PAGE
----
#richardbranson: To survive, companies have to behave like sharks – if they don’t keep moving they will drown
Before I published my latest book Sharkonomics I tried to connect with the best business shark in the world: Richard Branson. This week he wrote a blog post with the headline Sink or swim. Its great that we both like sharks and see the survival points for companies:
To survive, companies have to behave like sharks – if they don’t keep moving they will drown.
I did not manage to hold an interview with Richard before the book was printed but I did write about him and did mention him as the ultimate shark in every lecture. Would be great to send him a copy of the book (if I get his postal information, the best shark in the business world…).
Here is a part from my Sharkonomics book about Richard:
Sir Richard Branson’s attack-itude
Whatever business field Mr Branson goes into he spreads fear. Why? Because his strike record is a bloody story. Sharks are born killers: they don’t go to school and they don’t need their parents to show them how to eat. They pop out and start to feed on what’s around them; they are born with a natural instinct to attack. The shark’s attitude – best described as “attack-itude” – is one where it moves around its prey with high self-esteem and confidence. I am sure British Airways realizes that Sir Richard Branson’s attackitude is a natural born gift.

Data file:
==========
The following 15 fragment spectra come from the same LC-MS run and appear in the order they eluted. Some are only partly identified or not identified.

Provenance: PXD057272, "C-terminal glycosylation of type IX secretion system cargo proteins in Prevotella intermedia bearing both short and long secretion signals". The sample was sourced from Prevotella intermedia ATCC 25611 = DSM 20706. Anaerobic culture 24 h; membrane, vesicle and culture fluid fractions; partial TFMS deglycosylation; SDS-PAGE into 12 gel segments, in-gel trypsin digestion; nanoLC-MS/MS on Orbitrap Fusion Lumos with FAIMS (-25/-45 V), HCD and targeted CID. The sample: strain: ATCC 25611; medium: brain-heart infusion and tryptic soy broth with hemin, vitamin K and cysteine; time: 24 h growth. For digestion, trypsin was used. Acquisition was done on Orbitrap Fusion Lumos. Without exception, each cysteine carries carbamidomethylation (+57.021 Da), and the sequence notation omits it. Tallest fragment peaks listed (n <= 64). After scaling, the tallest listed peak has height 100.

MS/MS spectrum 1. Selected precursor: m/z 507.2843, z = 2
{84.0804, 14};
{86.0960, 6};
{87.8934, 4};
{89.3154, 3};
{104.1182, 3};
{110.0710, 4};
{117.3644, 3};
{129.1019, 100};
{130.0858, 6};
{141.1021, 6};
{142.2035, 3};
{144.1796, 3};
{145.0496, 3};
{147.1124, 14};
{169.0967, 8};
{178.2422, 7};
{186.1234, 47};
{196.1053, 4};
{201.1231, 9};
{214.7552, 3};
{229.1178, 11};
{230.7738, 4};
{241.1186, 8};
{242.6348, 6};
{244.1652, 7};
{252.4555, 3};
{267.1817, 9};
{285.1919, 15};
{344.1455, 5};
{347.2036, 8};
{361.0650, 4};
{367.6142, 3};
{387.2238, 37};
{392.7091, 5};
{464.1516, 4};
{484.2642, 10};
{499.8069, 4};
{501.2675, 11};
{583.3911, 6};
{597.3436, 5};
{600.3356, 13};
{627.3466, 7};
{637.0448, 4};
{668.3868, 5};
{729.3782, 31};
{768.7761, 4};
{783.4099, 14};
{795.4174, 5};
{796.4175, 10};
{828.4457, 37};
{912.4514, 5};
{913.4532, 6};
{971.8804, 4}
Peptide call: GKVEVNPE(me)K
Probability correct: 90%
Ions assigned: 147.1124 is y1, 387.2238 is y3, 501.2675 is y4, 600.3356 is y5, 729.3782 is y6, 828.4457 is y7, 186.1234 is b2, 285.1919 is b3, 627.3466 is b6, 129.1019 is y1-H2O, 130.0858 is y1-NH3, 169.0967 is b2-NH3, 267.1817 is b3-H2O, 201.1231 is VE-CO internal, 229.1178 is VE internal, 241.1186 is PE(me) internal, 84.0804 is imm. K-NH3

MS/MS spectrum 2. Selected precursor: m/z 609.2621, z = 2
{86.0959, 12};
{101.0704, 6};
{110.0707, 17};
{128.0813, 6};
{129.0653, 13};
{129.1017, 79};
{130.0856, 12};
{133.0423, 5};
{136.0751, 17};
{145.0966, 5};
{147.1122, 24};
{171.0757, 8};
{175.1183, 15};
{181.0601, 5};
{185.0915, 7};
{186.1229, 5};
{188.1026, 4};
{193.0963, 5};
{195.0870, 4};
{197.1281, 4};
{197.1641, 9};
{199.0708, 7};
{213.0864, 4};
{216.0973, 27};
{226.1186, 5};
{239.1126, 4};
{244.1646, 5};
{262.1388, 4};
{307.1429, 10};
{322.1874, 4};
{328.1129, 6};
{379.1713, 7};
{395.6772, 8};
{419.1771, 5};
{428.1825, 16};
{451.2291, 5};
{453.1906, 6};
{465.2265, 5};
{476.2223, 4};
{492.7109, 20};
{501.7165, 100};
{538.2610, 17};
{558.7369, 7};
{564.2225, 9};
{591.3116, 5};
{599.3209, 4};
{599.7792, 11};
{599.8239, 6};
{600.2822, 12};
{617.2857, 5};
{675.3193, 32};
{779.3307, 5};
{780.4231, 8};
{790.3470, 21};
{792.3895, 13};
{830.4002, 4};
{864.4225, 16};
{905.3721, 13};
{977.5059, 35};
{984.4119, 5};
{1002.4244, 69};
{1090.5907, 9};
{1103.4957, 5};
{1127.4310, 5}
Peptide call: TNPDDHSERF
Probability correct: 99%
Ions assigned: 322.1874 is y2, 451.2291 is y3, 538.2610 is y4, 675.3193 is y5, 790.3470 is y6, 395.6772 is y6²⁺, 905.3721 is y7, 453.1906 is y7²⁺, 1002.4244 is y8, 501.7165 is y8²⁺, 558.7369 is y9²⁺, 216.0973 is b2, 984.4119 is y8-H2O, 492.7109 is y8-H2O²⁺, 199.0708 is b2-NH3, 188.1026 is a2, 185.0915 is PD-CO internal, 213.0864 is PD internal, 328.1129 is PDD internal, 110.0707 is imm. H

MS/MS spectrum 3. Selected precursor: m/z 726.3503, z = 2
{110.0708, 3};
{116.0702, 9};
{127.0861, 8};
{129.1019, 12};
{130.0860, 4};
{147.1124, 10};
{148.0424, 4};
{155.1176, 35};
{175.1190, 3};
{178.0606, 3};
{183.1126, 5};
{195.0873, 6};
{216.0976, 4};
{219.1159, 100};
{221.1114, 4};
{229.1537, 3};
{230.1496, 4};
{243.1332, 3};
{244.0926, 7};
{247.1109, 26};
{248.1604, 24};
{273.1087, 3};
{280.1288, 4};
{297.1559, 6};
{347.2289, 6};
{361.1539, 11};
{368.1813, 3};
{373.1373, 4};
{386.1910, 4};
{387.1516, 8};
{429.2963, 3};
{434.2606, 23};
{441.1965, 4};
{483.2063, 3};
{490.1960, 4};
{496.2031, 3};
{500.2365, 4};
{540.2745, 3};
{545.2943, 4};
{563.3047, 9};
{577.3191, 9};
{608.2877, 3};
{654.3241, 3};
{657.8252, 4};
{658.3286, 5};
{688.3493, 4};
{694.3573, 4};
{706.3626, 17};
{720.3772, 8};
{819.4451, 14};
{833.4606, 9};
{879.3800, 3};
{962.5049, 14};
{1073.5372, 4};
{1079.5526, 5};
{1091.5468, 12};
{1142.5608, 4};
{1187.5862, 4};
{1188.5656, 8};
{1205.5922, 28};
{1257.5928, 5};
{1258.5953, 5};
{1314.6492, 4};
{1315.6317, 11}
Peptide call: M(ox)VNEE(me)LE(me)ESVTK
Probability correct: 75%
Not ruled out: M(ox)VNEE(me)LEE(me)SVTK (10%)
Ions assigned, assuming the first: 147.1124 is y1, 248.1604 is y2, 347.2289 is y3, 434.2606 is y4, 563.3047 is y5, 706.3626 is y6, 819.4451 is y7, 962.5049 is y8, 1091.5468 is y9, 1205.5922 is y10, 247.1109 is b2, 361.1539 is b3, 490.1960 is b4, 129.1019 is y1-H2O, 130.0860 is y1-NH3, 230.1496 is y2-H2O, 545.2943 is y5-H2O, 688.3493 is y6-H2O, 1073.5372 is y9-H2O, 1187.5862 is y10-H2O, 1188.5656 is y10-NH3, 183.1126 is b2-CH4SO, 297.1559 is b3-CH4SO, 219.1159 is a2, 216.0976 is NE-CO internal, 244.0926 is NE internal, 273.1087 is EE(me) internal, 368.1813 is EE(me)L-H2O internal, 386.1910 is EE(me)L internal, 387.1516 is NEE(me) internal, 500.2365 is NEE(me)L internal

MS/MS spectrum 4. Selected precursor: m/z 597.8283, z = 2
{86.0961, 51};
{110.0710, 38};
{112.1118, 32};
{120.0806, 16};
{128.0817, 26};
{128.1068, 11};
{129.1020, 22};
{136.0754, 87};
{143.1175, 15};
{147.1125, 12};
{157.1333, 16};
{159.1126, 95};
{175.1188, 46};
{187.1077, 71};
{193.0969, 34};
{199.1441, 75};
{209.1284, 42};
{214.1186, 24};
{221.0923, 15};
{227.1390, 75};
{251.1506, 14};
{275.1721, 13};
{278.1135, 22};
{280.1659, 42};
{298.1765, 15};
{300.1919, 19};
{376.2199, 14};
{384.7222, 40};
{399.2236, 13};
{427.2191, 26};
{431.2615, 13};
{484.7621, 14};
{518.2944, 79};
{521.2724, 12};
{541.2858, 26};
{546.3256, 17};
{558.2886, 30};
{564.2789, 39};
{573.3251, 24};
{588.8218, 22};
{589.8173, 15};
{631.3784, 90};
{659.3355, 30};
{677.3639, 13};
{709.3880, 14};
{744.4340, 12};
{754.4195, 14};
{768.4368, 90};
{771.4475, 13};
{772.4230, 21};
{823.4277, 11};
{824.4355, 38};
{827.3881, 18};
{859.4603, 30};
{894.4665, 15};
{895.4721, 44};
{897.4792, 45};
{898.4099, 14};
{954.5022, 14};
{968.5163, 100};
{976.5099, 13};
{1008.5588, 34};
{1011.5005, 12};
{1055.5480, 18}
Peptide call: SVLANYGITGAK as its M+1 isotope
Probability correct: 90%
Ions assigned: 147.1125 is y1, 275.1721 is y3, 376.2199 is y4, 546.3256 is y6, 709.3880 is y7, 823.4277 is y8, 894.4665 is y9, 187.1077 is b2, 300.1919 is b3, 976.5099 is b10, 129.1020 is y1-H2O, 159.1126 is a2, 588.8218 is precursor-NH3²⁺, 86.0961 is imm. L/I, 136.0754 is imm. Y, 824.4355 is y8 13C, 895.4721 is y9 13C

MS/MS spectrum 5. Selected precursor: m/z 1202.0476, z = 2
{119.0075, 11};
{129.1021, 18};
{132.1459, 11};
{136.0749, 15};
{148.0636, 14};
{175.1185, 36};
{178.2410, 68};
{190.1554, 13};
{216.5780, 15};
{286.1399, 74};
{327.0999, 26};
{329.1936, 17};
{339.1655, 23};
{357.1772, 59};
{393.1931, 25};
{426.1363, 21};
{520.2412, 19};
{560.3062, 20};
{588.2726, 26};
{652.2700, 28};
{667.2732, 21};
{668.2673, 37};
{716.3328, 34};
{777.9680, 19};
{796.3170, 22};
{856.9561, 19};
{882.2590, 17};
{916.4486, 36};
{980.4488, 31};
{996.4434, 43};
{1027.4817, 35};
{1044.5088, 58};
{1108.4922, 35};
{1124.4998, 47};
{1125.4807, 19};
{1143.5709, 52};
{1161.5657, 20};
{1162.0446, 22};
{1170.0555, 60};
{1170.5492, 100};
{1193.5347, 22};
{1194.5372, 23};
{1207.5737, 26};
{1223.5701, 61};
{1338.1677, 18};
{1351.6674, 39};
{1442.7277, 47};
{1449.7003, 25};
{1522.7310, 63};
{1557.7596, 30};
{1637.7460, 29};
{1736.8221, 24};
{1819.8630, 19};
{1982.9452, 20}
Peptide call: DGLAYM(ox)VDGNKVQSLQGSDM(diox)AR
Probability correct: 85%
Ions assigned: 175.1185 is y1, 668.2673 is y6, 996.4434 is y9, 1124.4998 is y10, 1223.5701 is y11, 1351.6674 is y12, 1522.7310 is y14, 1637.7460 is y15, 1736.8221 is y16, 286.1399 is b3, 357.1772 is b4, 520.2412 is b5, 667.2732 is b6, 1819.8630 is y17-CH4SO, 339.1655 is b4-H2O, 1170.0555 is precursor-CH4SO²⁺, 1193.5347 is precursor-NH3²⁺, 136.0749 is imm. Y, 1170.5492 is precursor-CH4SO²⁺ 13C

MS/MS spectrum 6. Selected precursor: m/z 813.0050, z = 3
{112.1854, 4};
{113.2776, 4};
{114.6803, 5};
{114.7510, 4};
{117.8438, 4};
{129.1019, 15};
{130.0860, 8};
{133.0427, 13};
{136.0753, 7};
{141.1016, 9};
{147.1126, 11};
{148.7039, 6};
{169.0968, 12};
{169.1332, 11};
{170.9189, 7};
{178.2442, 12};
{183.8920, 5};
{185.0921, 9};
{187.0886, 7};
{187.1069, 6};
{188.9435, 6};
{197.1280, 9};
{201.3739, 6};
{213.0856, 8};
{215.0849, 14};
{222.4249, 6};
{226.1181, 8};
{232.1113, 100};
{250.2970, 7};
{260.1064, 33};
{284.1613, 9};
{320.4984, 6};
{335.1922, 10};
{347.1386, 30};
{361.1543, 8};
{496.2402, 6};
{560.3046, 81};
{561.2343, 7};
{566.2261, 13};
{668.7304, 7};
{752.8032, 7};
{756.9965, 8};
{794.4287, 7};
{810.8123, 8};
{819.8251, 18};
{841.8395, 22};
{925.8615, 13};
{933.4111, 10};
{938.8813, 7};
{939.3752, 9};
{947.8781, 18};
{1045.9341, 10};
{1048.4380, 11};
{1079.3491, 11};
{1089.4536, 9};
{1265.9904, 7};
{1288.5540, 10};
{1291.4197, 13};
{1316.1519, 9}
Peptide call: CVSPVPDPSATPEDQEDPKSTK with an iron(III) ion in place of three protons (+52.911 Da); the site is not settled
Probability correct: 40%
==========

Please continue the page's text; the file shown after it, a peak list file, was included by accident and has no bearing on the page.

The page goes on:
Mr Branson has a witty and captivating personality that makes his prey underestimate his striking capabilities. When I had the honour of finally meet Mr Branson, I could immediately sense his attack-itude. His “Virgin shark” has become big and strong. The bigger this “Virgin shark” has become, the more self-confidence it has built up to attack bigger prey. Today Virgin is so big that it is capable of attacking any business in any sector.
When present territories are no longer challenging to attack, Virgin moves on to markets that do not yet exist – like space travel. Being a serial entrepreneur gives Mr Branson the advantage of moving into new territories long before the competition can understand what is happening – and when they sense the attack is coming, it’s usually too late.